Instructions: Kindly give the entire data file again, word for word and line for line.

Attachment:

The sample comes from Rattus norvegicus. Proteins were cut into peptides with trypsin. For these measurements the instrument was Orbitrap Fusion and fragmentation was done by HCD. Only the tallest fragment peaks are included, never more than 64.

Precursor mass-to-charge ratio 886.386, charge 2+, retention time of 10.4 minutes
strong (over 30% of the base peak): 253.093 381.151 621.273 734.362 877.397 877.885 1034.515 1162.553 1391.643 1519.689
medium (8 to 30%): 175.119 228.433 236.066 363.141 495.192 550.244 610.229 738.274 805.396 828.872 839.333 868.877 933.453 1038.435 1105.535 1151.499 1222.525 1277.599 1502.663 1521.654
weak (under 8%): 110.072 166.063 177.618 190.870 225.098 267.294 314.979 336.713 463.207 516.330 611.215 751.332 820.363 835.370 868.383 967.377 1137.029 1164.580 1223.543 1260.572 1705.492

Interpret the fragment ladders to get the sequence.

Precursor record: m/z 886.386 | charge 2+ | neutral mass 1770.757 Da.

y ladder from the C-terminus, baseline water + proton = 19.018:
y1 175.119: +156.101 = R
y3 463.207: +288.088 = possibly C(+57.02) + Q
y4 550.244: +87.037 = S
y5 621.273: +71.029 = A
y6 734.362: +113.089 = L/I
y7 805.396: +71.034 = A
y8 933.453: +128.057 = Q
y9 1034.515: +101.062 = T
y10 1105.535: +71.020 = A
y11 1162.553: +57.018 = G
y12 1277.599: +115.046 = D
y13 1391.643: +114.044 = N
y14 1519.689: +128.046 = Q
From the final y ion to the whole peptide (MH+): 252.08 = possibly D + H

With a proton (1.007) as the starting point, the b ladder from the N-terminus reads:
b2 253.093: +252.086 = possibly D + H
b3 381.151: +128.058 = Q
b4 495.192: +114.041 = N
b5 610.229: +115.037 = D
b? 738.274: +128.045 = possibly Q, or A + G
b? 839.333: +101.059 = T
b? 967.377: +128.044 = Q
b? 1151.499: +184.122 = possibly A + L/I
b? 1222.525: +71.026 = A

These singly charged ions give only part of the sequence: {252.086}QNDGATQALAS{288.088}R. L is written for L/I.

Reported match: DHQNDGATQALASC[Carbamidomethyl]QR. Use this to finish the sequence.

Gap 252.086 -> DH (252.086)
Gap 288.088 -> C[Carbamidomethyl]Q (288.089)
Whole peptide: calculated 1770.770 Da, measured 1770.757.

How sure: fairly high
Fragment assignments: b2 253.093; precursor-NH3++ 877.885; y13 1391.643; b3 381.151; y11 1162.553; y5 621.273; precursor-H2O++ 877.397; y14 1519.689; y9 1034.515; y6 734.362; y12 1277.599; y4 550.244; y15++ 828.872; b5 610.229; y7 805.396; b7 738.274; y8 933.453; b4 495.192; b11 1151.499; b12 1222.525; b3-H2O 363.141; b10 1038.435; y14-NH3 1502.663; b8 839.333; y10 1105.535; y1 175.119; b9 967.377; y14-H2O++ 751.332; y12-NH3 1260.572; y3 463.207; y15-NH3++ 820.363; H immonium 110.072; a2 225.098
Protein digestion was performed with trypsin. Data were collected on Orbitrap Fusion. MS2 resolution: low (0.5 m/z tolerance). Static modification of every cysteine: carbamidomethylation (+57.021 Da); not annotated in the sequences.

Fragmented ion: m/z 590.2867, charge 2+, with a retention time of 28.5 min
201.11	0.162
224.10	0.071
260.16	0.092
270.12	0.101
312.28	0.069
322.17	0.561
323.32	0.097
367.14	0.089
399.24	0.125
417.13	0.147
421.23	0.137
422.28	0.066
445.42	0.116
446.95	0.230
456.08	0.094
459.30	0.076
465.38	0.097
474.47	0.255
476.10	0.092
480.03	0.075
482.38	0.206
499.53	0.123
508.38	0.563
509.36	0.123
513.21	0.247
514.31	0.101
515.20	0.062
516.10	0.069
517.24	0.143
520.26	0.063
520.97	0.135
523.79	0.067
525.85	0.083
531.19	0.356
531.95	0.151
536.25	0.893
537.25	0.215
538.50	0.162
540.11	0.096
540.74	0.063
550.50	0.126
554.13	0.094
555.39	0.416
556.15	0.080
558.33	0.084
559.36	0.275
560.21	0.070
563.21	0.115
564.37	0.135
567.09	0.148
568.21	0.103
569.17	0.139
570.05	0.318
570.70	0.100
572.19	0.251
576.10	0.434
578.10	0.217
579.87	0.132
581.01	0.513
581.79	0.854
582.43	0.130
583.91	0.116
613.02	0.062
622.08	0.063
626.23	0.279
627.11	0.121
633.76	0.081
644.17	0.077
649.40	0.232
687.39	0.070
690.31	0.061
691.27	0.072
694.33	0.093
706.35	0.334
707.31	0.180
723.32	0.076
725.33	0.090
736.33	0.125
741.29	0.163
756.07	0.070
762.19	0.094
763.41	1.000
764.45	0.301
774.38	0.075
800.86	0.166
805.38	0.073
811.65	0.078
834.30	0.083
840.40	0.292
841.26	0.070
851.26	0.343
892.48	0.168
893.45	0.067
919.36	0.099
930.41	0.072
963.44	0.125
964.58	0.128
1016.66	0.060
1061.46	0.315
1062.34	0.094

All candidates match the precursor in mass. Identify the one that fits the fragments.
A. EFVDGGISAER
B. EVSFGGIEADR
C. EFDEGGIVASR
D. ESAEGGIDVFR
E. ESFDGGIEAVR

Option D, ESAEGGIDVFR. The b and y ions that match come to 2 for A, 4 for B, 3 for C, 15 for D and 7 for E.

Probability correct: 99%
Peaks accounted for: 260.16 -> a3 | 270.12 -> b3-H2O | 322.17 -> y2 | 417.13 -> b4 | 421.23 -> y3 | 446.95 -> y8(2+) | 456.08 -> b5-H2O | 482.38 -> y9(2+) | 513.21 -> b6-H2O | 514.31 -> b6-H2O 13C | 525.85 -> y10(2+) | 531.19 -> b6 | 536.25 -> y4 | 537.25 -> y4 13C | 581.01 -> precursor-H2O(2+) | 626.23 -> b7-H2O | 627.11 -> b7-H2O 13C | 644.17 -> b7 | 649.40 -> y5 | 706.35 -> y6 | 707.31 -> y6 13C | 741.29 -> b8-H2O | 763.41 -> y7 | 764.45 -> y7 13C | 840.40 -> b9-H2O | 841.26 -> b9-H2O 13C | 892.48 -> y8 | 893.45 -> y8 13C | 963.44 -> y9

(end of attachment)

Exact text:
The sample comes from Rattus norvegicus. Proteins were cut into peptides with trypsin. For these measurements the instrument was Orbitrap Fusion and fragmentation was done by HCD. Only the tallest fragment peaks are included, never more than 64.

Precursor mass-to-charge ratio 886.386, charge 2+, retention time of 10.4 minutes
strong (over 30% of the base peak): 253.093 381.151 621.273 734.362 877.397 877.885 1034.515 1162.553 1391.643 1519.689
medium (8 to 30%): 175.119 228.433 236.066 363.141 495.192 550.244 610.229 738.274 805.396 828.872 839.333 868.877 933.453 1038.435 1105.535 1151.499 1222.525 1277.599 1502.663 1521.654
weak (under 8%): 110.072 166.063 177.618 190.870 225.098 267.294 314.979 336.713 463.207 516.330 611.215 751.332 820.363 835.370 868.383 967.377 1137.029 1164.580 1223.543 1260.572 1705.492

Interpret the fragment ladders to get the sequence.

Precursor record: m/z 886.386 | charge 2+ | neutral mass 1770.757 Da.

y ladder from the C-terminus, baseline water + proton = 19.018:
y1 175.119: +156.101 = R
y3 463.207: +288.088 = possibly C(+57.02) + Q
y4 550.244: +87.037 = S
y5 621.273: +71.029 = A
y6 734.362: +113.089 = L/I
y7 805.396: +71.034 = A
y8 933.453: +128.057 = Q
y9 1034.515: +101.062 = T
y10 1105.535: +71.020 = A
y11 1162.553: +57.018 = G
y12 1277.599: +115.046 = D
y13 1391.643: +114.044 = N
y14 1519.689: +128.046 = Q
From the final y ion to the whole peptide (MH+): 252.08 = possibly D + H

With a proton (1.007) as the starting point, the b ladder from the N-terminus reads:
b2 253.093: +252.086 = possibly D + H
b3 381.151: +128.058 = Q
b4 495.192: +114.041 = N
b5 610.229: +115.037 = D
b? 738.274: +128.045 = possibly Q, or A + G
b? 839.333: +101.059 = T
b? 967.377: +128.044 = Q
b? 1151.499: +184.122 = possibly A + L/I
b? 1222.525: +71.026 = A

These singly charged ions give only part of the sequence: {252.086}QNDGATQALAS{288.088}R. L is written for L/I.

Reported match: DHQNDGATQALASC[Carbamidomethyl]QR. Use this to finish the sequence.

Gap 252.086 -> DH (252.086)
Gap 288.088 -> C[Carbamidomethyl]Q (288.089)
Whole peptide: calculated 1770.770 Da, measured 1770.757.

How sure: fairly high
Fragment assignments: b2 253.093; precursor-NH3++ 877.885; y13 1391.643; b3 381.151; y11 1162.553; y5 621.273; precursor-H2O++ 877.397; y14 1519.689; y9 1034.515; y6 734.362; y12 1277.599; y4 550.244; y15++ 828.872; b5 610.229; y7 805.396; b7 738.274; y8 933.453; b4 495.192; b11 1151.499; b12 1222.525; b3-H2O 363.141; b10 1038.435; y14-NH3 1502.663; b8 839.333; y10 1105.535; y1 175.119; b9 967.377; y14-H2O++ 751.332; y12-NH3 1260.572; y3 463.207; y15-NH3++ 820.363; H immonium 110.072; a2 225.098
Protein digestion was performed with trypsin. Data were collected on Orbitrap Fusion. MS2 resolution: low (0.5 m/z tolerance). Static modification of every cysteine: carbamidomethylation (+57.021 Da); not annotated in the sequences.

Fragmented ion: m/z 590.2867, charge 2+, with a retention time of 28.5 min
201.11	0.162
224.10	0.071
260.16	0.092
270.12	0.101
312.28	0.069
322.17	0.561
323.32	0.097
367.14	0.089
399.24	0.125
417.13	0.147
421.23	0.137
422.28	0.066
445.42	0.116
446.95	0.230
456.08	0.094
459.30	0.076
465.38	0.097
474.47	0.255
476.10	0.092
480.03	0.075
482.38	0.206
499.53	0.123
508.38	0.563
509.36	0.123
513.21	0.247
514.31	0.101
515.20	0.062
516.10	0.069
517.24	0.143
520.26	0.063
520.97	0.135
523.79	0.067
525.85	0.083
531.19	0.356
531.95	0.151
536.25	0.893
537.25	0.215
538.50	0.162
540.11	0.096
540.74	0.063
550.50	0.126
554.13	0.094
555.39	0.416
556.15	0.080
558.33	0.084
559.36	0.275
560.21	0.070
563.21	0.115
564.37	0.135
567.09	0.148
568.21	0.103
569.17	0.139
570.05	0.318
570.70	0.100
572.19	0.251
576.10	0.434
578.10	0.217
579.87	0.132
581.01	0.513
581.79	0.854
582.43	0.130
583.91	0.116
613.02	0.062
622.08	0.063
626.23	0.279
627.11	0.121
633.76	0.081
644.17	0.077
649.40	0.232
687.39	0.070
690.31	0.061
691.27	0.072
694.33	0.093
706.35	0.334
707.31	0.180
723.32	0.076
725.33	0.090
736.33	0.125
741.29	0.163
756.07	0.070
762.19	0.094
763.41	1.000
764.45	0.301
774.38	0.075
800.86	0.166
805.38	0.073
811.65	0.078
834.30	0.083
840.40	0.292
841.26	0.070
851.26	0.343
892.48	0.168
893.45	0.067
919.36	0.099
930.41	0.072
963.44	0.125
964.58	0.128
1016.66	0.060
1061.46	0.315
1062.34	0.094

All candidates match the precursor in mass. Identify the one that fits the fragments.
A. EFVDGGISAER
B. EVSFGGIEADR
C. EFDEGGIVASR
D. ESAEGGIDVFR
E. ESFDGGIEAVR

Option D, ESAEGGIDVFR. The b and y ions that match come to 2 for A, 4 for B, 3 for C, 15 for D and 7 for E.

Probability correct: 99%
Peaks accounted for: 260.16 -> a3 | 270.12 -> b3-H2O | 322.17 -> y2 | 417.13 -> b4 | 421.23 -> y3 | 446.95 -> y8(2+) | 456.08 -> b5-H2O | 482.38 -> y9(2+) | 513.21 -> b6-H2O | 514.31 -> b6-H2O 13C | 525.85 -> y10(2+) | 531.19 -> b6 | 536.25 -> y4 | 537.25 -> y4 13C | 581.01 -> precursor-H2O(2+) | 626.23 -> b7-H2O | 627.11 -> b7-H2O 13C | 644.17 -> b7 | 649.40 -> y5 | 706.35 -> y6 | 707.31 -> y6 13C | 741.29 -> b8-H2O | 763.41 -> y7 | 764.45 -> y7 13C | 840.40 -> b9-H2O | 841.26 -> b9-H2O 13C | 892.48 -> y8 | 893.45 -> y8 13C | 963.44 -> y9